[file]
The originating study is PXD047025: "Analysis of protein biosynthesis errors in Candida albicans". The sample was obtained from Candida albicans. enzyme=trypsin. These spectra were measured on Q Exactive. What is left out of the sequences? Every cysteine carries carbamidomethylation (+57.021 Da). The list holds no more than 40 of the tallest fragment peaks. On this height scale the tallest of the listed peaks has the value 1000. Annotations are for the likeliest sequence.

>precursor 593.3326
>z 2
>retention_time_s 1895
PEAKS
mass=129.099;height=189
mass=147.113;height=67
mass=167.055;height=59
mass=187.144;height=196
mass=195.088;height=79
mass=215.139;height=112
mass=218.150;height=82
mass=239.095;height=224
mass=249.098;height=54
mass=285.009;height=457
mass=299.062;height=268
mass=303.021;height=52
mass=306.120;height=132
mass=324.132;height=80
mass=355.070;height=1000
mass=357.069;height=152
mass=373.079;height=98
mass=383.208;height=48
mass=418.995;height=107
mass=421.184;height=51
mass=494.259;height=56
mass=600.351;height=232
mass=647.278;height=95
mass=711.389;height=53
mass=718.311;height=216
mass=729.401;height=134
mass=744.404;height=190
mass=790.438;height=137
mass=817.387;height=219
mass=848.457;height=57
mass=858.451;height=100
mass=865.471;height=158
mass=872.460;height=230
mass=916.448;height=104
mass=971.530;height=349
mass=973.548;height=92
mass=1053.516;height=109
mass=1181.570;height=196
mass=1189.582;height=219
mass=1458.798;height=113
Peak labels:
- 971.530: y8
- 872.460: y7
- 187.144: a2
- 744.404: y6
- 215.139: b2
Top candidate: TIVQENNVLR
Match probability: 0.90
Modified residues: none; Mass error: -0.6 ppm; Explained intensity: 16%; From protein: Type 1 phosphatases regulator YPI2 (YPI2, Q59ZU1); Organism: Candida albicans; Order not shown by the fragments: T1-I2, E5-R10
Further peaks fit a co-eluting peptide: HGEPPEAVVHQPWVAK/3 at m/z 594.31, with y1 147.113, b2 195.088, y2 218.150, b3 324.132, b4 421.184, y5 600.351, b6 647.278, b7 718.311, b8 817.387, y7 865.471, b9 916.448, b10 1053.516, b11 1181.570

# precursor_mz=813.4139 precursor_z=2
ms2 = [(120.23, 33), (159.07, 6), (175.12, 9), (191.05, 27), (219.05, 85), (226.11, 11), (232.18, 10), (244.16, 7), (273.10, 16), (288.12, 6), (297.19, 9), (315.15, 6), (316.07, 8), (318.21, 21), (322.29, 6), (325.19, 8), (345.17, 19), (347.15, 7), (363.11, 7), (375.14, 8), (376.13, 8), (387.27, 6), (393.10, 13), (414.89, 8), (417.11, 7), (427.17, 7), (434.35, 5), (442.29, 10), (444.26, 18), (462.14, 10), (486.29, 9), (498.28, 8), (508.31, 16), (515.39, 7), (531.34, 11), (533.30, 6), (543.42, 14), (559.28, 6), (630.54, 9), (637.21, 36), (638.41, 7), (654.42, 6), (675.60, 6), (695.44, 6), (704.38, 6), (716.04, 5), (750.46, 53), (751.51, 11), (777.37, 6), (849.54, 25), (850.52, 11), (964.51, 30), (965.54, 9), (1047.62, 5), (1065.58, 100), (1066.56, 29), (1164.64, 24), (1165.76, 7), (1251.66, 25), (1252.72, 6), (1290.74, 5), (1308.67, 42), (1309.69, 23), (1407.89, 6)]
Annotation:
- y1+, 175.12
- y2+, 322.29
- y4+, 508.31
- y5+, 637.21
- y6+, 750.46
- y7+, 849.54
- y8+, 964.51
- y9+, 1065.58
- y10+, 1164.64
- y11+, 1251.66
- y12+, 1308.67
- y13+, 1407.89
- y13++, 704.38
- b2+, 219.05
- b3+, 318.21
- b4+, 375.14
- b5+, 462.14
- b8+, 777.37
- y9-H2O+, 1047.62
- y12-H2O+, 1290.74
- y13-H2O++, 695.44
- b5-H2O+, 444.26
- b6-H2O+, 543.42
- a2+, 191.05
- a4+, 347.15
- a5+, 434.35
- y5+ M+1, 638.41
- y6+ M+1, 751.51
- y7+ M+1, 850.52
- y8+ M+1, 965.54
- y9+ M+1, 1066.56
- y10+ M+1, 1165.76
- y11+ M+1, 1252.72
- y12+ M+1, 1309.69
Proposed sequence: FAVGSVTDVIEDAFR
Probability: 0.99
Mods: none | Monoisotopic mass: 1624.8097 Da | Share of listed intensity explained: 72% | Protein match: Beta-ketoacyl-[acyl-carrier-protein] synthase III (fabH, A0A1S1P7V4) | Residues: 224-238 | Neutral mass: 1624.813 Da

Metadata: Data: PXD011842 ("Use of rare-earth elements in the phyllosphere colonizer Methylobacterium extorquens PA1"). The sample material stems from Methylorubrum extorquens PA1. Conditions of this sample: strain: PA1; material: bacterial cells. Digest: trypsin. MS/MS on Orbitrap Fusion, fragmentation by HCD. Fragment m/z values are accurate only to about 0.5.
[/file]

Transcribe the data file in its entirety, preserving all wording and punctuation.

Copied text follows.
The originating study is PXD047025: "Analysis of protein biosynthesis errors in Candida albicans". The sample was obtained from Candida albicans. enzyme=trypsin. These spectra were measured on Q Exactive. What is left out of the sequences? Every cysteine carries carbamidomethylation (+57.021 Da). The list holds no more than 40 of the tallest fragment peaks. On this height scale the tallest of the listed peaks has the value 1000. Annotations are for the likeliest sequence.

>precursor 593.3326
>z 2
>retention_time_s 1895
PEAKS
mass=129.099;height=189
mass=147.113;height=67
mass=167.055;height=59
mass=187.144;height=196
mass=195.088;height=79
mass=215.139;height=112
mass=218.150;height=82
mass=239.095;height=224
mass=249.098;height=54
mass=285.009;height=457
mass=299.062;height=268
mass=303.021;height=52
mass=306.120;height=132
mass=324.132;height=80
mass=355.070;height=1000
mass=357.069;height=152
mass=373.079;height=98
mass=383.208;height=48
mass=418.995;height=107
mass=421.184;height=51
mass=494.259;height=56
mass=600.351;height=232
mass=647.278;height=95
mass=711.389;height=53
mass=718.311;height=216
mass=729.401;height=134
mass=744.404;height=190
mass=790.438;height=137
mass=817.387;height=219
mass=848.457;height=57
mass=858.451;height=100
mass=865.471;height=158
mass=872.460;height=230
mass=916.448;height=104
mass=971.530;height=349
mass=973.548;height=92
mass=1053.516;height=109
mass=1181.570;height=196
mass=1189.582;height=219
mass=1458.798;height=113
Peak labels:
- 971.530: y8
- 872.460: y7
- 187.144: a2
- 744.404: y6
- 215.139: b2
Top candidate: TIVQENNVLR
Match probability: 0.90
Modified residues: none; Mass error: -0.6 ppm; Explained intensity: 16%; From protein: Type 1 phosphatases regulator YPI2 (YPI2, Q59ZU1); Organism: Candida albicans; Order not shown by the fragments: T1-I2, E5-R10
Further peaks fit a co-eluting peptide: HGEPPEAVVHQPWVAK/3 at m/z 594.31, with y1 147.113, b2 195.088, y2 218.150, b3 324.132, b4 421.184, y5 600.351, b6 647.278, b7 718.311, b8 817.387, y7 865.471, b9 916.448, b10 1053.516, b11 1181.570

# precursor_mz=813.4139 precursor_z=2
ms2 = [(120.23, 33), (159.07, 6), (175.12, 9), (191.05, 27), (219.05, 85), (226.11, 11), (232.18, 10), (244.16, 7), (273.10, 16), (288.12, 6), (297.19, 9), (315.15, 6), (316.07, 8), (318.21, 21), (322.29, 6), (325.19, 8), (345.17, 19), (347.15, 7), (363.11, 7), (375.14, 8), (376.13, 8), (387.27, 6), (393.10, 13), (414.89, 8), (417.11, 7), (427.17, 7), (434.35, 5), (442.29, 10), (444.26, 18), (462.14, 10), (486.29, 9), (498.28, 8), (508.31, 16), (515.39, 7), (531.34, 11), (533.30, 6), (543.42, 14), (559.28, 6), (630.54, 9), (637.21, 36), (638.41, 7), (654.42, 6), (675.60, 6), (695.44, 6), (704.38, 6), (716.04, 5), (750.46, 53), (751.51, 11), (777.37, 6), (849.54, 25), (850.52, 11), (964.51, 30), (965.54, 9), (1047.62, 5), (1065.58, 100), (1066.56, 29), (1164.64, 24), (1165.76, 7), (1251.66, 25), (1252.72, 6), (1290.74, 5), (1308.67, 42), (1309.69, 23), (1407.89, 6)]
Annotation:
- y1+, 175.12
- y2+, 322.29
- y4+, 508.31
- y5+, 637.21
- y6+, 750.46
- y7+, 849.54
- y8+, 964.51
- y9+, 1065.58
- y10+, 1164.64
- y11+, 1251.66
- y12+, 1308.67
- y13+, 1407.89
- y13++, 704.38
- b2+, 219.05
- b3+, 318.21
- b4+, 375.14
- b5+, 462.14
- b8+, 777.37
- y9-H2O+, 1047.62
- y12-H2O+, 1290.74
- y13-H2O++, 695.44
- b5-H2O+, 444.26
- b6-H2O+, 543.42
- a2+, 191.05
- a4+, 347.15
- a5+, 434.35
- y5+ M+1, 638.41
- y6+ M+1, 751.51
- y7+ M+1, 850.52
- y8+ M+1, 965.54
- y9+ M+1, 1066.56
- y10+ M+1, 1165.76
- y11+ M+1, 1252.72
- y12+ M+1, 1309.69
Proposed sequence: FAVGSVTDVIEDAFR
Probability: 0.99
Mods: none | Monoisotopic mass: 1624.8097 Da | Share of listed intensity explained: 72% | Protein match: Beta-ketoacyl-[acyl-carrier-protein] synthase III (fabH, A0A1S1P7V4) | Residues: 224-238 | Neutral mass: 1624.813 Da

Metadata: Data: PXD011842 ("Use of rare-earth elements in the phyllosphere colonizer Methylobacterium extorquens PA1"). The sample material stems from Methylorubrum extorquens PA1. Conditions of this sample: strain: PA1; material: bacterial cells. Digest: trypsin. MS/MS on Orbitrap Fusion, fragmentation by HCD. Fragment m/z values are accurate only to about 0.5.